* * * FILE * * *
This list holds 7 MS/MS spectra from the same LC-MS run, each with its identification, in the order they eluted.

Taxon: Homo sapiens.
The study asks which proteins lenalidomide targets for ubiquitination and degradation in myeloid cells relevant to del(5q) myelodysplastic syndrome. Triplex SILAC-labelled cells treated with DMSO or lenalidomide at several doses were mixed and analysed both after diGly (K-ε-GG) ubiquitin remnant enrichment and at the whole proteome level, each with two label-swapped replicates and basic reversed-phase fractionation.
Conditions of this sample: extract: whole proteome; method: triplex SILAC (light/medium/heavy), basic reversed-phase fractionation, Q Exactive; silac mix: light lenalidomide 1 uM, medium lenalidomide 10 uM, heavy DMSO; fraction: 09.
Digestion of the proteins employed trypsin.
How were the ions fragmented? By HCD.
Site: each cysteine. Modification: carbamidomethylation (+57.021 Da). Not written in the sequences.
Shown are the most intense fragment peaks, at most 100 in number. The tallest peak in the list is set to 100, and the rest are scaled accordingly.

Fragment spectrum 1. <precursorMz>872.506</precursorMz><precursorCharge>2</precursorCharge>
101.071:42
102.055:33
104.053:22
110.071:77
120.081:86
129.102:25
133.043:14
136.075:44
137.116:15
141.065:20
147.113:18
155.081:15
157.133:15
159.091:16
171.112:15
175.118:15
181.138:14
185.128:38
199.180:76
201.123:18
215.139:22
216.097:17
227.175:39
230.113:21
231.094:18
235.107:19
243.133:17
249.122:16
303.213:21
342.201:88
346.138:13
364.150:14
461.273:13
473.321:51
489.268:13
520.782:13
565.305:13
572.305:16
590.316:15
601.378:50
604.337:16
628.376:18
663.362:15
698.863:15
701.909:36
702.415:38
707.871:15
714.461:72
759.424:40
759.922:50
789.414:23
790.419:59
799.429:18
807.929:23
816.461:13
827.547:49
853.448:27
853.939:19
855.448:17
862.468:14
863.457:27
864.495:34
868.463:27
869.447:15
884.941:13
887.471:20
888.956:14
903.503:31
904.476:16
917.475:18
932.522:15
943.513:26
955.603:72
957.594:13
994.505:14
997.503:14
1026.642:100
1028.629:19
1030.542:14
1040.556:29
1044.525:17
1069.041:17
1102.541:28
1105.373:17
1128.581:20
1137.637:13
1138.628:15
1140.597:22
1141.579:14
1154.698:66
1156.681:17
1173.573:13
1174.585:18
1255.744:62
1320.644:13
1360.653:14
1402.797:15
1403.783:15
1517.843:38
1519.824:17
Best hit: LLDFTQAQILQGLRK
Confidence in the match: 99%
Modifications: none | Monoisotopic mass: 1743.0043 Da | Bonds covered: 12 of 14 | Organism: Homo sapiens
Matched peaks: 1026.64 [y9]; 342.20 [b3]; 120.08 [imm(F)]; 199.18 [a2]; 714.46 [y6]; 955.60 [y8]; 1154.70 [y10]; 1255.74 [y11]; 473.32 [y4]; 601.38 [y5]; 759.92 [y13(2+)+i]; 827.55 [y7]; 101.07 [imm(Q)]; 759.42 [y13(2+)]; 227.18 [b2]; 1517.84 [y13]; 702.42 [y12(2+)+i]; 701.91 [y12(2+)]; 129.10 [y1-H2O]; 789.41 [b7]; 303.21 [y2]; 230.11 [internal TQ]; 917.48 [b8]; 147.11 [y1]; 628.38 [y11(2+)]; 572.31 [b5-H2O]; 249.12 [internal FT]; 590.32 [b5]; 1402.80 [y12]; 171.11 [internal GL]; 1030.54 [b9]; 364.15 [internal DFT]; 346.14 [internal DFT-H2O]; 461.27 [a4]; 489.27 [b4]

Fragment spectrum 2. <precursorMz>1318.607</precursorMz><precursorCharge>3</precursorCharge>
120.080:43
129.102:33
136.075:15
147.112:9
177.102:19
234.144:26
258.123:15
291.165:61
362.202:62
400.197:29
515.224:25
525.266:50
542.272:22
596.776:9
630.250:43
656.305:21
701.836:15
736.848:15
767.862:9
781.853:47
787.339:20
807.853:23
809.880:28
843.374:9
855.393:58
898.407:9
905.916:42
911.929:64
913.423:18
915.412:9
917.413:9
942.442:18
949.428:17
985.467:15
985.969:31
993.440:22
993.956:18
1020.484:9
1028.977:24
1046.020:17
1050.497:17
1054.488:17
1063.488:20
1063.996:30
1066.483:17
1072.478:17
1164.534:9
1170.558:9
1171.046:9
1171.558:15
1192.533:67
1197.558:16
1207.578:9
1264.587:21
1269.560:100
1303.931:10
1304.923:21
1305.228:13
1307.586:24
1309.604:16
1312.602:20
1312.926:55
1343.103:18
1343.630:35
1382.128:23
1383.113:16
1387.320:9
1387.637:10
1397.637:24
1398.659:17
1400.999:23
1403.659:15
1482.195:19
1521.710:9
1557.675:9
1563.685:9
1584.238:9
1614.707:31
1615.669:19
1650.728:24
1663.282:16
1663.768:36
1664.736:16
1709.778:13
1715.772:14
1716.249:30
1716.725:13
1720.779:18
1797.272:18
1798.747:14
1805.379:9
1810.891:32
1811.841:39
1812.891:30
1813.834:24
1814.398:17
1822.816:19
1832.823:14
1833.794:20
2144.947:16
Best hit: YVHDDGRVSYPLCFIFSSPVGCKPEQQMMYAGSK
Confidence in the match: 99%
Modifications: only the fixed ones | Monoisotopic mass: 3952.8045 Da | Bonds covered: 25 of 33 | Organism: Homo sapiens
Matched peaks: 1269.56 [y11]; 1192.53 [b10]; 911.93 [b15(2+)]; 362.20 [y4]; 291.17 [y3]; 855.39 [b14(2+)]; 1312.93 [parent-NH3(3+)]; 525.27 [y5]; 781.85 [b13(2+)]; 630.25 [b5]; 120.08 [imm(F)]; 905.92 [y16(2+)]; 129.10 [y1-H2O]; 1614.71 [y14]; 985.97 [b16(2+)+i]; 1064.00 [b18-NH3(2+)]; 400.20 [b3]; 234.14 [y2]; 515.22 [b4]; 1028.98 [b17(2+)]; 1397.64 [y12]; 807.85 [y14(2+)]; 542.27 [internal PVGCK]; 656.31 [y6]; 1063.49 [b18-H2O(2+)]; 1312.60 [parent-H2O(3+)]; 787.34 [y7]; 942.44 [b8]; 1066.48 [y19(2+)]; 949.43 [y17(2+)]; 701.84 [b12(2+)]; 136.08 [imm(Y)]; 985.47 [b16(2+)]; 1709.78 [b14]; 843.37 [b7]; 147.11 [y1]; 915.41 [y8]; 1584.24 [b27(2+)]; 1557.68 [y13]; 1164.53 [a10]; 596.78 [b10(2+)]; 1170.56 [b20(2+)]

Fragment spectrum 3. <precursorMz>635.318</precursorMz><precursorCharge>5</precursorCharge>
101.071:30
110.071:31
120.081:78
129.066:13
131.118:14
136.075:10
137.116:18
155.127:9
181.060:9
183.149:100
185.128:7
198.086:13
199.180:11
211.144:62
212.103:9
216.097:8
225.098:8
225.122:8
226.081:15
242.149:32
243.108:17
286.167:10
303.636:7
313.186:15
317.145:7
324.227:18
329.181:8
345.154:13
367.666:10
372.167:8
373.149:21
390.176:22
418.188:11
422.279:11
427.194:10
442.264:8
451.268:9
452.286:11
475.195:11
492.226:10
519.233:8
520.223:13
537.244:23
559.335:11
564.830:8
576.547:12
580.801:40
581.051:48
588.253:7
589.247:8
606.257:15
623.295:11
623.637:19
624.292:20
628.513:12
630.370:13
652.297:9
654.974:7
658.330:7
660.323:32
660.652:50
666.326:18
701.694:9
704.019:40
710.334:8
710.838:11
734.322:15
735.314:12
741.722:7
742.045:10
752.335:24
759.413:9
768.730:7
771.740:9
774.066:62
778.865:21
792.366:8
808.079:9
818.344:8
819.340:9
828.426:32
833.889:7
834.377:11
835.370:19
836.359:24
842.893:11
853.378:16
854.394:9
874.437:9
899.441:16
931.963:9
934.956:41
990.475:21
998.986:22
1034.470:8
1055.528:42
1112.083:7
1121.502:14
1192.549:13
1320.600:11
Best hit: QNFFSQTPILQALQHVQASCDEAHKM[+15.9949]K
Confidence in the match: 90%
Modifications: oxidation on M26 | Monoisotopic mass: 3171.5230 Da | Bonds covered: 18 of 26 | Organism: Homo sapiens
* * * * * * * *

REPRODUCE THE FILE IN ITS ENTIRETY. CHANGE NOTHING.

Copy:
This list holds 7 MS/MS spectra from the same LC-MS run, each with its identification, in the order they eluted.

Taxon: Homo sapiens.
The study asks which proteins lenalidomide targets for ubiquitination and degradation in myeloid cells relevant to del(5q) myelodysplastic syndrome. Triplex SILAC-labelled cells treated with DMSO or lenalidomide at several doses were mixed and analysed both after diGly (K-ε-GG) ubiquitin remnant enrichment and at the whole proteome level, each with two label-swapped replicates and basic reversed-phase fractionation.
Conditions of this sample: extract: whole proteome; method: triplex SILAC (light/medium/heavy), basic reversed-phase fractionation, Q Exactive; silac mix: light lenalidomide 1 uM, medium lenalidomide 10 uM, heavy DMSO; fraction: 09.
Digestion of the proteins employed trypsin.
How were the ions fragmented? By HCD.
Site: each cysteine. Modification: carbamidomethylation (+57.021 Da). Not written in the sequences.
Shown are the most intense fragment peaks, at most 100 in number. The tallest peak in the list is set to 100, and the rest are scaled accordingly.

Fragment spectrum 1. <precursorMz>872.506</precursorMz><precursorCharge>2</precursorCharge>
101.071:42
102.055:33
104.053:22
110.071:77
120.081:86
129.102:25
133.043:14
136.075:44
137.116:15
141.065:20
147.113:18
155.081:15
157.133:15
159.091:16
171.112:15
175.118:15
181.138:14
185.128:38
199.180:76
201.123:18
215.139:22
216.097:17
227.175:39
230.113:21
231.094:18
235.107:19
243.133:17
249.122:16
303.213:21
342.201:88
346.138:13
364.150:14
461.273:13
473.321:51
489.268:13
520.782:13
565.305:13
572.305:16
590.316:15
601.378:50
604.337:16
628.376:18
663.362:15
698.863:15
701.909:36
702.415:38
707.871:15
714.461:72
759.424:40
759.922:50
789.414:23
790.419:59
799.429:18
807.929:23
816.461:13
827.547:49
853.448:27
853.939:19
855.448:17
862.468:14
863.457:27
864.495:34
868.463:27
869.447:15
884.941:13
887.471:20
888.956:14
903.503:31
904.476:16
917.475:18
932.522:15
943.513:26
955.603:72
957.594:13
994.505:14
997.503:14
1026.642:100
1028.629:19
1030.542:14
1040.556:29
1044.525:17
1069.041:17
1102.541:28
1105.373:17
1128.581:20
1137.637:13
1138.628:15
1140.597:22
1141.579:14
1154.698:66
1156.681:17
1173.573:13
1174.585:18
1255.744:62
1320.644:13
1360.653:14
1402.797:15
1403.783:15
1517.843:38
1519.824:17
Best hit: LLDFTQAQILQGLRK
Confidence in the match: 99%
Modifications: none | Monoisotopic mass: 1743.0043 Da | Bonds covered: 12 of 14 | Organism: Homo sapiens
Matched peaks: 1026.64 [y9]; 342.20 [b3]; 120.08 [imm(F)]; 199.18 [a2]; 714.46 [y6]; 955.60 [y8]; 1154.70 [y10]; 1255.74 [y11]; 473.32 [y4]; 601.38 [y5]; 759.92 [y13(2+)+i]; 827.55 [y7]; 101.07 [imm(Q)]; 759.42 [y13(2+)]; 227.18 [b2]; 1517.84 [y13]; 702.42 [y12(2+)+i]; 701.91 [y12(2+)]; 129.10 [y1-H2O]; 789.41 [b7]; 303.21 [y2]; 230.11 [internal TQ]; 917.48 [b8]; 147.11 [y1]; 628.38 [y11(2+)]; 572.31 [b5-H2O]; 249.12 [internal FT]; 590.32 [b5]; 1402.80 [y12]; 171.11 [internal GL]; 1030.54 [b9]; 364.15 [internal DFT]; 346.14 [internal DFT-H2O]; 461.27 [a4]; 489.27 [b4]

Fragment spectrum 2. <precursorMz>1318.607</precursorMz><precursorCharge>3</precursorCharge>
120.080:43
129.102:33
136.075:15
147.112:9
177.102:19
234.144:26
258.123:15
291.165:61
362.202:62
400.197:29
515.224:25
525.266:50
542.272:22
596.776:9
630.250:43
656.305:21
701.836:15
736.848:15
767.862:9
781.853:47
787.339:20
807.853:23
809.880:28
843.374:9
855.393:58
898.407:9
905.916:42
911.929:64
913.423:18
915.412:9
917.413:9
942.442:18
949.428:17
985.467:15
985.969:31
993.440:22
993.956:18
1020.484:9
1028.977:24
1046.020:17
1050.497:17
1054.488:17
1063.488:20
1063.996:30
1066.483:17
1072.478:17
1164.534:9
1170.558:9
1171.046:9
1171.558:15
1192.533:67
1197.558:16
1207.578:9
1264.587:21
1269.560:100
1303.931:10
1304.923:21
1305.228:13
1307.586:24
1309.604:16
1312.602:20
1312.926:55
1343.103:18
1343.630:35
1382.128:23
1383.113:16
1387.320:9
1387.637:10
1397.637:24
1398.659:17
1400.999:23
1403.659:15
1482.195:19
1521.710:9
1557.675:9
1563.685:9
1584.238:9
1614.707:31
1615.669:19
1650.728:24
1663.282:16
1663.768:36
1664.736:16
1709.778:13
1715.772:14
1716.249:30
1716.725:13
1720.779:18
1797.272:18
1798.747:14
1805.379:9
1810.891:32
1811.841:39
1812.891:30
1813.834:24
1814.398:17
1822.816:19
1832.823:14
1833.794:20
2144.947:16
Best hit: YVHDDGRVSYPLCFIFSSPVGCKPEQQMMYAGSK
Confidence in the match: 99%
Modifications: only the fixed ones | Monoisotopic mass: 3952.8045 Da | Bonds covered: 25 of 33 | Organism: Homo sapiens
Matched peaks: 1269.56 [y11]; 1192.53 [b10]; 911.93 [b15(2+)]; 362.20 [y4]; 291.17 [y3]; 855.39 [b14(2+)]; 1312.93 [parent-NH3(3+)]; 525.27 [y5]; 781.85 [b13(2+)]; 630.25 [b5]; 120.08 [imm(F)]; 905.92 [y16(2+)]; 129.10 [y1-H2O]; 1614.71 [y14]; 985.97 [b16(2+)+i]; 1064.00 [b18-NH3(2+)]; 400.20 [b3]; 234.14 [y2]; 515.22 [b4]; 1028.98 [b17(2+)]; 1397.64 [y12]; 807.85 [y14(2+)]; 542.27 [internal PVGCK]; 656.31 [y6]; 1063.49 [b18-H2O(2+)]; 1312.60 [parent-H2O(3+)]; 787.34 [y7]; 942.44 [b8]; 1066.48 [y19(2+)]; 949.43 [y17(2+)]; 701.84 [b12(2+)]; 136.08 [imm(Y)]; 985.47 [b16(2+)]; 1709.78 [b14]; 843.37 [b7]; 147.11 [y1]; 915.41 [y8]; 1584.24 [b27(2+)]; 1557.68 [y13]; 1164.53 [a10]; 596.78 [b10(2+)]; 1170.56 [b20(2+)]

Fragment spectrum 3. <precursorMz>635.318</precursorMz><precursorCharge>5</precursorCharge>
101.071:30
110.071:31
120.081:78
129.066:13
131.118:14
136.075:10
137.116:18
155.127:9
181.060:9
183.149:100
185.128:7
198.086:13
199.180:11
211.144:62
212.103:9
216.097:8
225.098:8
225.122:8
226.081:15
242.149:32
243.108:17
286.167:10
303.636:7
313.186:15
317.145:7
324.227:18
329.181:8
345.154:13
367.666:10
372.167:8
373.149:21
390.176:22
418.188:11
422.279:11
427.194:10
442.264:8
451.268:9
452.286:11
475.195:11
492.226:10
519.233:8
520.223:13
537.244:23
559.335:11
564.830:8
576.547:12
580.801:40
581.051:48
588.253:7
589.247:8
606.257:15
623.295:11
623.637:19
624.292:20
628.513:12
630.370:13
652.297:9
654.974:7
658.330:7
660.323:32
660.652:50
666.326:18
701.694:9
704.019:40
710.334:8
710.838:11
734.322:15
735.314:12
741.722:7
742.045:10
752.335:24
759.413:9
768.730:7
771.740:9
774.066:62
778.865:21
792.366:8
808.079:9
818.344:8
819.340:9
828.426:32
833.889:7
834.377:11
835.370:19
836.359:24
842.893:11
853.378:16
854.394:9
874.437:9
899.441:16
931.963:9
934.956:41
990.475:21
998.986:22
1034.470:8
1055.528:42
1112.083:7
1121.502:14
1192.549:13
1320.600:11
Best hit: QNFFSQTPILQALQHVQASCDEAHKM[+15.9949]K
Confidence in the match: 90%
Modifications: oxidation on M26 | Monoisotopic mass: 3171.5230 Da | Bonds covered: 18 of 26 | Organism: Homo sapiens